No matter how many times Father John Kingsbury walks into Marian Hall these days, he always finds himself marveling at the St Mary’s of Annapolis structure.
The Redemptorist priest and pastor is not alone.
As Father Kingsbury gave a tour of the renovated parish hall Sept. 10, a representative from the health department walked over to talk.
“This is amazing,” the man said.
Jaws are dropping lately when people see the finished hall, which was originally completed with the parish’s high school in 1947. The room has held many roles in the parish, including cafeteria for both the elementary and high schools, recital hall, gathering space and home for the parish’s family Mass.
“On budget, on time,” Father Kingsbury said. “That’s the reality. I’m almost in shock.”
The room was transformed into a first-class theater, eating and meeting space over the summer months.
“We had a small window to do all the work while the students were out for the summer,” said Don Jackson, the parish’s facilities director. “We wanted to have things organized, and all the plans and permits finalized, so that the day the students walked out, the contractor could walk right in and get started without any delays.”
Gone are the yellow wall tiles and the low-hanging ceiling that defined Marian Hall. The ceiling has been raised thanks to arched, wooden trusses. Skylight, ceiling windows allow the sun to shine through, illuminating new blue paint on the walls.
At night, moonlight coming through those windows can make the room look like an aquarium.
A mezzanine balcony has been added to the back of the room and can fit about 60 people. A production area is located at the top of the balcony.
Other additions for the nearly $2 million project include: new wall panels have been added for acoustical cleanness, a drop-down wide projector screen, and programmable event light and sound system.
“There’s always $20 million of repairs that need to be done and you’re doing triage,” Father Kingsbury quipped of parish needs. “It took saying this absolutely needed help. It’s the major space of this operation. It has to function or we can’t function. It’s school-related and it’s parish-related.”
Only the front windows of the building remain, a concession made to the local historical society.
St. Mary’s 5,000-plus parishioners got their first opportunity to look at the renovation to Marian Hall Sept. 13 during an open house and picnic.
Robert L. Worden, St. Mary’s archivist, said Marian Hall is integral to parish life.
About 2,500 people donated to the parish’s Renewing the Light Within Us campaign, which started in 2004 and has raised $6.3 million for various renovations.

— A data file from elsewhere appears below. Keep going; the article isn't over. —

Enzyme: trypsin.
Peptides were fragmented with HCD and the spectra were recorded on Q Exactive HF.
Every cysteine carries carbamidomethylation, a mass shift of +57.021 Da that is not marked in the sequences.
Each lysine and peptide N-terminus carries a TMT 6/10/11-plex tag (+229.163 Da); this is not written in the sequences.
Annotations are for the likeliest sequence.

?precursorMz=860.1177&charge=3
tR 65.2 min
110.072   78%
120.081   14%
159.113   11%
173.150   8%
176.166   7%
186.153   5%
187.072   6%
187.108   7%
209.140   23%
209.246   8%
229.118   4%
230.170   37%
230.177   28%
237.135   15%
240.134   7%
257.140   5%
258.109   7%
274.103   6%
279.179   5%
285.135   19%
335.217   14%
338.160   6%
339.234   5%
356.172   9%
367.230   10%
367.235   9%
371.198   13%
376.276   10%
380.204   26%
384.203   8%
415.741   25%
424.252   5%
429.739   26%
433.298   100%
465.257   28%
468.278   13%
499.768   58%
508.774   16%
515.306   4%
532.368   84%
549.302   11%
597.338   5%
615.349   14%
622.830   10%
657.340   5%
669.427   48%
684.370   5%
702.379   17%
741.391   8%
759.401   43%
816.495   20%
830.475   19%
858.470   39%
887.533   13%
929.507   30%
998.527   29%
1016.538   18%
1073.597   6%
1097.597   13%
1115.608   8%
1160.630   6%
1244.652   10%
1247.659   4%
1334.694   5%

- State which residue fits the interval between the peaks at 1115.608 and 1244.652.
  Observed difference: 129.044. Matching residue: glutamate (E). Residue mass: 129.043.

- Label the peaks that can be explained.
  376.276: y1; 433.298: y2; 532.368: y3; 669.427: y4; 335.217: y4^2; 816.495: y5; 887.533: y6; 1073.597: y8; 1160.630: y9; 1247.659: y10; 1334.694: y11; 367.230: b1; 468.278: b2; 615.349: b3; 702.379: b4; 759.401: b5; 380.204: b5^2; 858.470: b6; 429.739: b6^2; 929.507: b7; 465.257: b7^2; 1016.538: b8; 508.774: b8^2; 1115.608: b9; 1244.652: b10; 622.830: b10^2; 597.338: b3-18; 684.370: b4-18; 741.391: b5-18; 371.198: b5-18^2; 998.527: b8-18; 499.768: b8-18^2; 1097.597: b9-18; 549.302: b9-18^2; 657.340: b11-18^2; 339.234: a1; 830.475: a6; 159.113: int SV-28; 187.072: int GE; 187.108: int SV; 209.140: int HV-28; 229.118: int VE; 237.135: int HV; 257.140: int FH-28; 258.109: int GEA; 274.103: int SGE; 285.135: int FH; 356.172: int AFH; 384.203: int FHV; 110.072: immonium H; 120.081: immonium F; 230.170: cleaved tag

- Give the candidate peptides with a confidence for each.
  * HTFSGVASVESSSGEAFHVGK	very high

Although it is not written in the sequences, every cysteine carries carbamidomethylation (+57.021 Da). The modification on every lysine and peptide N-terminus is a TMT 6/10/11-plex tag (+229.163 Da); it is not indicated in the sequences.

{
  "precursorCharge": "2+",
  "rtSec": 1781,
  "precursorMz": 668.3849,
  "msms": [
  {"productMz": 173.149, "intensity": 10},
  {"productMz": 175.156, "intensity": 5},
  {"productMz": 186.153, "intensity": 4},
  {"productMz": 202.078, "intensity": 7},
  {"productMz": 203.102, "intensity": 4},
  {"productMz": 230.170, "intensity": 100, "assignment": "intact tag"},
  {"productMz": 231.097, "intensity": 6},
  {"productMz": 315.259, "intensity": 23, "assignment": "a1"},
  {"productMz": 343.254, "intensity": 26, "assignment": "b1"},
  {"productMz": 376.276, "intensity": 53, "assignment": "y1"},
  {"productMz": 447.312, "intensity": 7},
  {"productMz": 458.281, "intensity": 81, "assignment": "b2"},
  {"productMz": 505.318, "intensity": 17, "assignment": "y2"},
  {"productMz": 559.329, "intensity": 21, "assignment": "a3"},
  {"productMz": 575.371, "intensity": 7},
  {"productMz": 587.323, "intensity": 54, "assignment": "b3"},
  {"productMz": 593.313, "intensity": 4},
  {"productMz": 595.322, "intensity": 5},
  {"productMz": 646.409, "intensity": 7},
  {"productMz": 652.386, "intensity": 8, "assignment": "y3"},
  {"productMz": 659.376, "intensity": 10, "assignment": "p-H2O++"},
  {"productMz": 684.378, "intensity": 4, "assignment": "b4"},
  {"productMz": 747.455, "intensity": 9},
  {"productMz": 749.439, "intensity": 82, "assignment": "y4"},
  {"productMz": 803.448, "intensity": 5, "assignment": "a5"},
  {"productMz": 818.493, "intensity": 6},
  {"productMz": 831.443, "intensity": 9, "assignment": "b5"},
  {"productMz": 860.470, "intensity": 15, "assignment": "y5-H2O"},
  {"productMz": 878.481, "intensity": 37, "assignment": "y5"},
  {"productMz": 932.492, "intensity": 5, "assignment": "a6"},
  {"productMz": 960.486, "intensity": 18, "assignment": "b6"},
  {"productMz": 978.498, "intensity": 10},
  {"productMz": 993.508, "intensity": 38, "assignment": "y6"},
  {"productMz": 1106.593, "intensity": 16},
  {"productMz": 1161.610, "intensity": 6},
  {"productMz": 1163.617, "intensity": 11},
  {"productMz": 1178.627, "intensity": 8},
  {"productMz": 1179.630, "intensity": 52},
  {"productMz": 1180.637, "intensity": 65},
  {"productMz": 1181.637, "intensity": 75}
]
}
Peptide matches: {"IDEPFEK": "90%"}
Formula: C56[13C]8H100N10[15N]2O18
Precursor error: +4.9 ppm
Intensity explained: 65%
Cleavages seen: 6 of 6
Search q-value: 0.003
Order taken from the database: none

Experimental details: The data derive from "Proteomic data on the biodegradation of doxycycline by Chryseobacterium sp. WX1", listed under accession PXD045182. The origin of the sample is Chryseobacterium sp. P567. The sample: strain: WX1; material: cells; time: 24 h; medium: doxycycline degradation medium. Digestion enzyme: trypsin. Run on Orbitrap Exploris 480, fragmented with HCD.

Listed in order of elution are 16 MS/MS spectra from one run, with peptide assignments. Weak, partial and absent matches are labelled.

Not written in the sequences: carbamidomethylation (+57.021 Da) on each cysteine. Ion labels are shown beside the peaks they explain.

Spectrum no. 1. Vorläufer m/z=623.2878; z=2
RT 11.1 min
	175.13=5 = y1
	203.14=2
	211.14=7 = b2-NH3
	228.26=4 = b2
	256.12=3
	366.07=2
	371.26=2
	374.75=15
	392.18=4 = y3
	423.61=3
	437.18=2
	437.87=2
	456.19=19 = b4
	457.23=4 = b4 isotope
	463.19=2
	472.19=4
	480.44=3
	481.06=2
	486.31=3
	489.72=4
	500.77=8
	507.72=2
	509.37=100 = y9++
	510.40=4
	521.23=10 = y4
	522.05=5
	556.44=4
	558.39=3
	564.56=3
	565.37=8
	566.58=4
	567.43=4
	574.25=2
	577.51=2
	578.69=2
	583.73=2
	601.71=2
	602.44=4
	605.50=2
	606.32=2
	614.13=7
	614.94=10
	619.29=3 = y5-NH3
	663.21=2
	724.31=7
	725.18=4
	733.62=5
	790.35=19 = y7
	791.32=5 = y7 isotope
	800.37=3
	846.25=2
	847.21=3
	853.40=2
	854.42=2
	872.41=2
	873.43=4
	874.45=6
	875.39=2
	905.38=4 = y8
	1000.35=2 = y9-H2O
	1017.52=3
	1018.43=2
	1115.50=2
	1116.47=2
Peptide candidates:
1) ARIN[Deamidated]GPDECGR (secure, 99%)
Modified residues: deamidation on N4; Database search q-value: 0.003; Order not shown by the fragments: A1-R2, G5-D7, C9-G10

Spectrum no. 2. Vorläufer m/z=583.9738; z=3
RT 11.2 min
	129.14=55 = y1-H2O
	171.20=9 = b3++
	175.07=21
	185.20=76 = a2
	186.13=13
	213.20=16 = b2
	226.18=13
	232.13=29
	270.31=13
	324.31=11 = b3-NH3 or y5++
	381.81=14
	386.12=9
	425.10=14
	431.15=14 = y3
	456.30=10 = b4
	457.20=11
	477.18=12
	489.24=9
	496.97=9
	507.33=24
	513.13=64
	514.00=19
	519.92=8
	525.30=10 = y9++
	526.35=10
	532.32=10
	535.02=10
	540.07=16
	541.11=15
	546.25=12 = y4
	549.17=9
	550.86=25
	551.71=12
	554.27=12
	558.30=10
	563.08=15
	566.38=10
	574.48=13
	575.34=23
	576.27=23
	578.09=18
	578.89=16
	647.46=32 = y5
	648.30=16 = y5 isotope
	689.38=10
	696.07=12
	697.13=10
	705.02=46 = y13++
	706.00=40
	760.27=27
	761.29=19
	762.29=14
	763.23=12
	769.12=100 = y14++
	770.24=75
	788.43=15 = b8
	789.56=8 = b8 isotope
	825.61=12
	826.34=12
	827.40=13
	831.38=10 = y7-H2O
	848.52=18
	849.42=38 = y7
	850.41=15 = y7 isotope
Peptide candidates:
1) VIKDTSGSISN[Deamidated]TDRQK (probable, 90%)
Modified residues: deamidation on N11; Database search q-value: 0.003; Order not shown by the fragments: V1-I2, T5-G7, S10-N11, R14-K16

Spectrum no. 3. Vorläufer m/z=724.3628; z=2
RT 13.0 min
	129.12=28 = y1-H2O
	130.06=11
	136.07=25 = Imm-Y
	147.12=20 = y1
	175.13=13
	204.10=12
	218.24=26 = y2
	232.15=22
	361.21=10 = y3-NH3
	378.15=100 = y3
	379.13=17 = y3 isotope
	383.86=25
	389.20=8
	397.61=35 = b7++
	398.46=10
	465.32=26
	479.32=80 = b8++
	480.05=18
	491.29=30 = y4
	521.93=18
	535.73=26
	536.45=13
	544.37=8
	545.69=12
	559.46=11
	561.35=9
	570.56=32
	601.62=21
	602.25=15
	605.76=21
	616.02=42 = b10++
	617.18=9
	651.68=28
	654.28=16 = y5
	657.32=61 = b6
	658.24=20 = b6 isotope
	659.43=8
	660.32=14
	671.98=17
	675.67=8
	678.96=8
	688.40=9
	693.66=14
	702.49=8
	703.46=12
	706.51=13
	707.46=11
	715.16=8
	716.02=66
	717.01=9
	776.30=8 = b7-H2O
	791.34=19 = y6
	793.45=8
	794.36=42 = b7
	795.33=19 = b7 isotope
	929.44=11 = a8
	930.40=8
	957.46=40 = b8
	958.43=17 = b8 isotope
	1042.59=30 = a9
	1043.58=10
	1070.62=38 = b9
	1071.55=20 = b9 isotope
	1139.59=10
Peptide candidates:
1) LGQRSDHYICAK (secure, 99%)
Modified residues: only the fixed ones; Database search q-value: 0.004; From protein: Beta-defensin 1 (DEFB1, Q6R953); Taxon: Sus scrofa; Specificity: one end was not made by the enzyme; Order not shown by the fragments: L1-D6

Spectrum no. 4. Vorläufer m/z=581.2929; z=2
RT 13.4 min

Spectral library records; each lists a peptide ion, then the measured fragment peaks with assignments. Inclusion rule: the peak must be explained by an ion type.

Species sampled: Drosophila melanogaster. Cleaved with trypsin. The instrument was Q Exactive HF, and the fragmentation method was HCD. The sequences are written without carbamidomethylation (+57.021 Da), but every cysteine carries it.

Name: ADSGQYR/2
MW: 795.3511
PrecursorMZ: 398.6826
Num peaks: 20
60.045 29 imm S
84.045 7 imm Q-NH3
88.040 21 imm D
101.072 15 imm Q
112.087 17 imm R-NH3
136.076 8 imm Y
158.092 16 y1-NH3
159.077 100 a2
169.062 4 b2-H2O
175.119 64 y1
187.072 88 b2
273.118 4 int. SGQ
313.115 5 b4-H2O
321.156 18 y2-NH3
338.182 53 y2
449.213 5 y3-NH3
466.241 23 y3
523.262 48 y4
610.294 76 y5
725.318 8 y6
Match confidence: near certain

“We’re about 75 percent funded,” said Barb Kappel, the parish’s executive director of advancement.
The school expanded Marian Hall’s stage three years ago and later remodeled the kitchen.
Jackson oversaw the recent project and calls it “my baby.”
Built by Elkridge-based Hamel Builders, Marian Hall wasn’t the only part of the campus to get an overhaul.
The walkway that connects Marian Hall to the high school’s C. Mason Russell Gymnasium, Blades Hall, has seen the installation of glass trophy cases, a vaulted ceiling with cove lighting and other finishes to walls. The women’s bathroom in Blades Hall also received a few modern touches.
The gymnasium had air conditioning installed, as well as a new fire suppression system, flooring and paint. Also refurbished were the men’s and women’s locker rooms, which have new fixtures and finishes.
The adjoining Kevin E. Reichardt Fitness Center had fixtures installed and a dividing wall was removed.
Part of the school faces Duke of Gloucester Street, a road which sees thousands of cars a day. Prior to this fall, a driveway dipped in front of the school. Now, a handicap accessible ramp and walkway invite people to the campus.
“The changes this campaign has made to this parish are amazing,” said the school’s communications coordinator, Christine Bervid.
Parish and school officials are hoping the remodeling will aid in the recruitment and retention of students. Father Kingsbury estimated the early combined enrollment of the elementary and high schools to be at 1,400 students.
St. Mary’s high school principal, Richard Bayhan, said, “In a time when schools are concerned about their futures, we’re making a strong statement here what our future is by making all these changes.”